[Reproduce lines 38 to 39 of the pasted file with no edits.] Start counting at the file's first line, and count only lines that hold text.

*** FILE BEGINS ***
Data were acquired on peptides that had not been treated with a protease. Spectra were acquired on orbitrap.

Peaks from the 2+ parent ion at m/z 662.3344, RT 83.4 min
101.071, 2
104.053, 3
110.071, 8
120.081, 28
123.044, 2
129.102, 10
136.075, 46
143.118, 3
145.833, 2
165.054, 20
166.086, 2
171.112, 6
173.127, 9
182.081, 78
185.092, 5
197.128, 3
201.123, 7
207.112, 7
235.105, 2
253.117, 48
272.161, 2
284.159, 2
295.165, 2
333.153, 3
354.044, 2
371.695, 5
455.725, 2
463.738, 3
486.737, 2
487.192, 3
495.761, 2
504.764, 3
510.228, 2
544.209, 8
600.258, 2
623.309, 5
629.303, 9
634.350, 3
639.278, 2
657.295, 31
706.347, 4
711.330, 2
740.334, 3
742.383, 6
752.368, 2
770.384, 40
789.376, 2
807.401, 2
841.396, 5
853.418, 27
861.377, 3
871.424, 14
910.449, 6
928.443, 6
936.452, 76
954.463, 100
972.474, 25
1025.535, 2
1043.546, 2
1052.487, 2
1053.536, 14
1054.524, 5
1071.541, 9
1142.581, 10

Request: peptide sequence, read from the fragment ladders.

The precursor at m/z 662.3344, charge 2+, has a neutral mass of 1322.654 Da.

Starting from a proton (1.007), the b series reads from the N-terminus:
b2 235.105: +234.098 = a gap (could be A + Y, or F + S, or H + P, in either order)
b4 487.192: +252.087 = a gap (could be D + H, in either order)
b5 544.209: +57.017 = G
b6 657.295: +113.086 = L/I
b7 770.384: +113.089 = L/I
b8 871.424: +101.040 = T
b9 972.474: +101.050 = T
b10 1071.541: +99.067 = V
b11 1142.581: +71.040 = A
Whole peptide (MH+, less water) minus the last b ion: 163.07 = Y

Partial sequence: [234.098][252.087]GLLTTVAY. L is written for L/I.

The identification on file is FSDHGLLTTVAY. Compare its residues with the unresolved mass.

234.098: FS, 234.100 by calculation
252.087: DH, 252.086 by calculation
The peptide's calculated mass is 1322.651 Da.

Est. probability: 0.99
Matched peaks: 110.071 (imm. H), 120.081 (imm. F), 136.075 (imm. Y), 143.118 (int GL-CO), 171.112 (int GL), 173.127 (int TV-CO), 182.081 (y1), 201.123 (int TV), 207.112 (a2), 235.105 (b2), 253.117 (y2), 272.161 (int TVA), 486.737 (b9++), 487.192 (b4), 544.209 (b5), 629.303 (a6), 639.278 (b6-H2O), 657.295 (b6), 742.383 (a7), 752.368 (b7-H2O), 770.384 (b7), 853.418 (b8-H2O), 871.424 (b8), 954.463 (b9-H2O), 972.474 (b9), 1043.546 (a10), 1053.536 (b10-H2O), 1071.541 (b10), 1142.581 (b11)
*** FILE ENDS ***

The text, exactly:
623.309, 5
629.303, 9